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Remote-controlled hopper 0Remote-controlled hopper

Karen McMahon 2

February 24, 2006

2 Min Read

Ken Heley was tired of climbing out of his truck to move a swing hopper when unloading corn, soybeans or wheat so he began devising a remote-controlled model. After a few years of trial and error, the North Dakota grain farmer says he is ready to go to the market with his new remote-controlled swing hopper, called the Hopper Walker.

“I knew there had to be a better way to move the swing hopper than manually,” Heley says. “With the remote control, you can do it while sitting in the truck. I’ve been working on this close to three years to make sure it will work and that it is weatherproofed. I think I have it the best I can get it now.”

The remote-controlled hopper saves time and trips out of the truck to move a hopper, especially when hopper-bottom trailers are used. It may be used in places where drive-over hoppers can’t be accessed. Heley also notes that not moving the hopper by hand saves strain on a worker’s back and keeps grain haulers happier.

The Hopper Walker is powered by a totally enclosed, fan-cooled, gear reduction motor. This motor produces a precise and steady speed to accurately position the hopper. It takes 30 to 45 min. to mount the motor to an auger and will not change how the auger works, Heley adds.

The remote to control the hopper features six function buttons. One set of function buttons controls automatic in and out and will stop the hopper at predetermined, adjustable limits. Another set of function buttons controls momentary in and out and will inch the hopper along to precisely position the hopper under a trailer. Should something happen to the remote, the swing hopper includes a hard-wired control box with emergency stop and momentary in and out control. All switches and controls on the swing hopper and remote are rated at Nema 4 for waterproof and dustproof.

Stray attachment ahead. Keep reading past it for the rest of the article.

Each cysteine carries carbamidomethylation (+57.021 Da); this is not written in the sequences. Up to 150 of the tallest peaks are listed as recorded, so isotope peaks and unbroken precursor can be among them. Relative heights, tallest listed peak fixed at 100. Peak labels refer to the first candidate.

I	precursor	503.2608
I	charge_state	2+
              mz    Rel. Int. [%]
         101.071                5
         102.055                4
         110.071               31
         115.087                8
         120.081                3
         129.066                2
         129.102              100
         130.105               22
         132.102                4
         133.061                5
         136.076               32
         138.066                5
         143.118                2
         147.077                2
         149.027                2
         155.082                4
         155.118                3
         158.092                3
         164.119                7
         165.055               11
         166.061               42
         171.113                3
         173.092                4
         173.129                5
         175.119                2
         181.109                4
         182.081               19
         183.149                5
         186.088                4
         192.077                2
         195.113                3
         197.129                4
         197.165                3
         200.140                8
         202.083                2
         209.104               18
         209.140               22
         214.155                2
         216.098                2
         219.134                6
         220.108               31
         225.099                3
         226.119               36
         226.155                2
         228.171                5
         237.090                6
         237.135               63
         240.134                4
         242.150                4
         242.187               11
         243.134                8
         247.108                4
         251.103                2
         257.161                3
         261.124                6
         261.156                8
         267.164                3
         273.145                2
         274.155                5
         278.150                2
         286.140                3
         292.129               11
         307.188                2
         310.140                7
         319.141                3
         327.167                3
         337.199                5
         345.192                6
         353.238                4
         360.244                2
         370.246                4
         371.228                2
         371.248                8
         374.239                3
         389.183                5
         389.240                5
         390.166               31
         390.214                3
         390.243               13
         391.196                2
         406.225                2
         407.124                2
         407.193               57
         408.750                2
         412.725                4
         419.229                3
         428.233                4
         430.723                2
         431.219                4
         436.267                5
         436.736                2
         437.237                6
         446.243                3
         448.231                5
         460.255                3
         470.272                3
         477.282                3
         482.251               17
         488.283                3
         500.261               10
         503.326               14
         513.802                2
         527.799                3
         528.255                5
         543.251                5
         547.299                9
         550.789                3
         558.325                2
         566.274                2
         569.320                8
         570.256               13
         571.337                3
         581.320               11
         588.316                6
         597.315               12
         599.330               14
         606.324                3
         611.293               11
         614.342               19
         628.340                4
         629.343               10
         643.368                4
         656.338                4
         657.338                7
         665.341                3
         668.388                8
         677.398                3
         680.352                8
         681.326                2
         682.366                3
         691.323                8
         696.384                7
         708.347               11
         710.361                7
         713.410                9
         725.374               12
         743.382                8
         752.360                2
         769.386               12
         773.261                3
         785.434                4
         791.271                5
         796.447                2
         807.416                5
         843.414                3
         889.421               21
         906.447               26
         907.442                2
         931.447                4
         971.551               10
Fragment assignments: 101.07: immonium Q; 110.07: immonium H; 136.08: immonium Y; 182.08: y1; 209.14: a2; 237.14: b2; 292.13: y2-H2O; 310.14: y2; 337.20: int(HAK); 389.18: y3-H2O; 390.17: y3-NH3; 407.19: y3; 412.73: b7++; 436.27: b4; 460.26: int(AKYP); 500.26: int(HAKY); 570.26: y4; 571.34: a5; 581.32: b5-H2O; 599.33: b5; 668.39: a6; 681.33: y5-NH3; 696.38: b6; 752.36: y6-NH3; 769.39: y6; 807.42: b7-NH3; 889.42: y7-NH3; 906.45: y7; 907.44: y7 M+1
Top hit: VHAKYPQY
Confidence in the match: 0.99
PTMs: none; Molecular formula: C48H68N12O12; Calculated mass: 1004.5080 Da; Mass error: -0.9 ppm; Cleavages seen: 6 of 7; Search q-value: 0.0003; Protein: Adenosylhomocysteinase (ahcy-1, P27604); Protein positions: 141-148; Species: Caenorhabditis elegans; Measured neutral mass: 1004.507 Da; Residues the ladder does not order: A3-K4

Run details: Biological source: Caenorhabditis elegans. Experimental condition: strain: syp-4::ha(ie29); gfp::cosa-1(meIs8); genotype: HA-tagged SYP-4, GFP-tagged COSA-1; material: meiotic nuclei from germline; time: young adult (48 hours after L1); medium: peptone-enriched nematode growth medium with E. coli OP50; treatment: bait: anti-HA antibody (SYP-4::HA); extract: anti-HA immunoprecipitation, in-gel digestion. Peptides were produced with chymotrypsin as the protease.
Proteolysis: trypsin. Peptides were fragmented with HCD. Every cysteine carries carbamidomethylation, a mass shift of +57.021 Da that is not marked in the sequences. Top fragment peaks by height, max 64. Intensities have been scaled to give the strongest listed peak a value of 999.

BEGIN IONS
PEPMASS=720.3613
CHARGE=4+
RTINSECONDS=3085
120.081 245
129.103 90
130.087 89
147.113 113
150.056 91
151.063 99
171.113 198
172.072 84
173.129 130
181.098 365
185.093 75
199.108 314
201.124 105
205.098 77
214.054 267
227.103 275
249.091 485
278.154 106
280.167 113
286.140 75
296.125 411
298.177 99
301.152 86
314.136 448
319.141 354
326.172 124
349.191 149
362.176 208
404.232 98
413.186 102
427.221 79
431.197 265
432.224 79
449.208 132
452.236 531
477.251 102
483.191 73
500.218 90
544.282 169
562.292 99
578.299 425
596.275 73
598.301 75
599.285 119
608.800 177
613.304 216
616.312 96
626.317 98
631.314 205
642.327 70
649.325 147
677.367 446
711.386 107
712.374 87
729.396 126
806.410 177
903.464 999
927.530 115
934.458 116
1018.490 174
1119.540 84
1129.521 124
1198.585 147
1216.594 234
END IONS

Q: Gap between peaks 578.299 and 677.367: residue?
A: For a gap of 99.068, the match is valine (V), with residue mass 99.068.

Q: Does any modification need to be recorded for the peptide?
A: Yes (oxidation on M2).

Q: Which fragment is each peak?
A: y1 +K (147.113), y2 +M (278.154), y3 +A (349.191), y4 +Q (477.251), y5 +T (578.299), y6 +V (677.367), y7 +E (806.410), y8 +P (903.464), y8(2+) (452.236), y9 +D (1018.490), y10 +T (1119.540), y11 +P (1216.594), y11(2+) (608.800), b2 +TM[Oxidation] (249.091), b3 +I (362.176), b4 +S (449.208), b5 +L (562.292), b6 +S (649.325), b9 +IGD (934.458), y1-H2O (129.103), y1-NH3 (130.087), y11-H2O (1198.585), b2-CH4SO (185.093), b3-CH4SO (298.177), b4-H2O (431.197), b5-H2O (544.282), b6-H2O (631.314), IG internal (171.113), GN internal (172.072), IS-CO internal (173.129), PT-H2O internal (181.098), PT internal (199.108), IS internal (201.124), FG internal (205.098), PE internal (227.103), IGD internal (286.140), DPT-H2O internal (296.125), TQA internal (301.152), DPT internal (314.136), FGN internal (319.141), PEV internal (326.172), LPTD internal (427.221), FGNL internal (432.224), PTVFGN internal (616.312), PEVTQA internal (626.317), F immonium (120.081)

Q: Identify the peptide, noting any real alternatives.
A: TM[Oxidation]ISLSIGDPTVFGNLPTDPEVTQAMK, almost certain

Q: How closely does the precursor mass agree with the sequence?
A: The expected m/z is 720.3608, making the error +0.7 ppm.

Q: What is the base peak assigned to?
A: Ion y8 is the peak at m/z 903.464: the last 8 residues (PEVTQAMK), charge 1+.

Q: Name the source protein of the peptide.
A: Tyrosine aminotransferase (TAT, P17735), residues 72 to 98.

The swing hopper may be mounted on many different sizes and brands of augers. It also may be removed from one auger and installed on another.

Complete package
The remote-controlled swing hopper sells in one complete package for a list price of $2,150, which includes two remotes. Heley says no wiring is necessary. To install, the operator simply bolts the motor on the auger and plugs it in.

“Anywhere you can use a swing hopper, you can use this,” Heley says. “There is very smooth and precise movement from the motor. And it doesn’t change the height of the swing hopper itself. It may be used on either side of the auger. The wheels are part of the package and there is nothing else you need to buy.” Certified electricians produce all the electrical equipment.

Heley has applied for a patent. For more information, contact Heley at CLWORKS, Dept. FIN, 8895 160th Ave. S.E., Lidgerwood, ND 58053, 701/538-4013, visit www.hopperwalker.com.

About the Author(s)

Karen McMahon 2


Karen McMahon has been editor of Farm Industry News since 2000. She joined the staff in 1998 as senior editor and previously worked on the company’s National Hog Farmer magazine.

Karen grew up on a crop and livestock farm outside of LeMars, IA, and earned her journalism degree from South Dakota State University. After college, she worked on the local newspaper as farm editor and later started writing for various livestock and crop magazines.

She has written extensively about trends and technology related to corn and soybean production, the equipment needed for row-crop farming, and livestock production.   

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